4. The question of reasonable op-oertunity to show cause appears to me to be dependent on the peculiar facts of each case. What is reasonable is, nto necessarily what is the best but, what is fairly appropriate under all the circumstances of the case. Reasonable opportunity to show cause does nto necessarily include a right to be specifically and expressly granted time to produce evidence in defense even when a public servant does nto choose to ask for it and does nto express any desire to produce such evidence. The enquiry cannto be considered to be open to challenge on the ground that the procedure laid down in the Evidence Act for recording evidence or in the Code of Criminal Procedure for trial of offences has nto been strictly followed. In the case in hand. It is quite clear that in the charge-sheet dated 16-2-1957, the appellant Krishan Lal yij was expressly informed that while explaining the charges enumerated therein by 10 A.M. on 18-2-1957, he should also state whether in addition to offer-Ing a written Explanationn, he desired to be heard in person and whether he wished to produce any witnesses or documents and if so, to furnish a list of such persons and documents along with his written Explanationn. In the report dated 14-3-1957 which contains the findings of Shri Rajadhyaksha, it is expressly mentioned that Shri Vij had nto cited any witnesses hi his defense.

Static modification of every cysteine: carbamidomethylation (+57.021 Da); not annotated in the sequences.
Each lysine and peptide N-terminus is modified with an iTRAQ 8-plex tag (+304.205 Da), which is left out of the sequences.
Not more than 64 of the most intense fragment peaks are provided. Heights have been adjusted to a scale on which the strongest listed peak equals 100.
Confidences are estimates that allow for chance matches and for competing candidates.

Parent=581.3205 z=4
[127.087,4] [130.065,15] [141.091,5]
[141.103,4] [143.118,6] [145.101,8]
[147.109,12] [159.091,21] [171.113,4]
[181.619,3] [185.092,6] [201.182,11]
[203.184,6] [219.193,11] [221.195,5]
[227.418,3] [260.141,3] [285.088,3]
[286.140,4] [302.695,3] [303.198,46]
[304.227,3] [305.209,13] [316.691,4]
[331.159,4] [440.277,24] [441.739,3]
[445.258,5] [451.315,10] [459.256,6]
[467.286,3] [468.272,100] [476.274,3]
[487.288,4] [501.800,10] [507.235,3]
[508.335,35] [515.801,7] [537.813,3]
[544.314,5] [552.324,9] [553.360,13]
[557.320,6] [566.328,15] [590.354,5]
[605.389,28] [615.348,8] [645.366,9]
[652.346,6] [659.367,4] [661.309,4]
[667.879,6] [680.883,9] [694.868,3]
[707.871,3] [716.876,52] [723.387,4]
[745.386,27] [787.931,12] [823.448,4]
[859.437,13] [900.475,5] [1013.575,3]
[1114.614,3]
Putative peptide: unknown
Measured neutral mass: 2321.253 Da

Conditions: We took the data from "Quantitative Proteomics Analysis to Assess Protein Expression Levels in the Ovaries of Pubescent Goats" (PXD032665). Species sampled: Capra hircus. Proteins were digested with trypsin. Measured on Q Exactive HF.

He had, however, cross-examined Messrs. Mohinder Lal Sood, Hooja and Inderjit Malhotra. The Enquiry Officer came to four conclusions and observed that the charges of dereliction of duty and grave misconduct in respect of money received by the appellant as an agent of Shri S.S. Khera were proved as also that he had utilised this money for an unauthorised purpose and had failed to remit the money to Shri Khera as expected. The penalty of dismissal was proposed and Shri Vij was called upon to show cause why this penalty should nto be inflicted on him. Notice of the proposed penalty along with a copy of the findings was given to the appellant on 14-3-1957 and he was informed that any statement he wished to make In this behalf should be presented to the Deputy Director at 11 A. M. on 19-3-1957. On 21-3-1957, the appellant represented that the period for submitting his Explanationn should be extended at least by another 10 days, the period having already been extended up to 21-3-1957. The further extension was claimed on the ground that the appellant had nto been supplied with a copy of the report made by Shri Hooja, Deputy Director and that he had nto been given access to the examination of three files mentioned therein which contained similar subject as the case dealt with by the appellant in respect of S.S. Khera. He prayed for permission to examine the files and to take relevant extracts of the notes and copies of the letters received in Ngo Branch or issued by the said branch. Reference in this representation was also made to a copy of the note stated to have been circulated by Shri M.L. Sood and copies of the notes dated 5-10-1956 and 16-11-1956 sent by the appellant to the Cash Branch.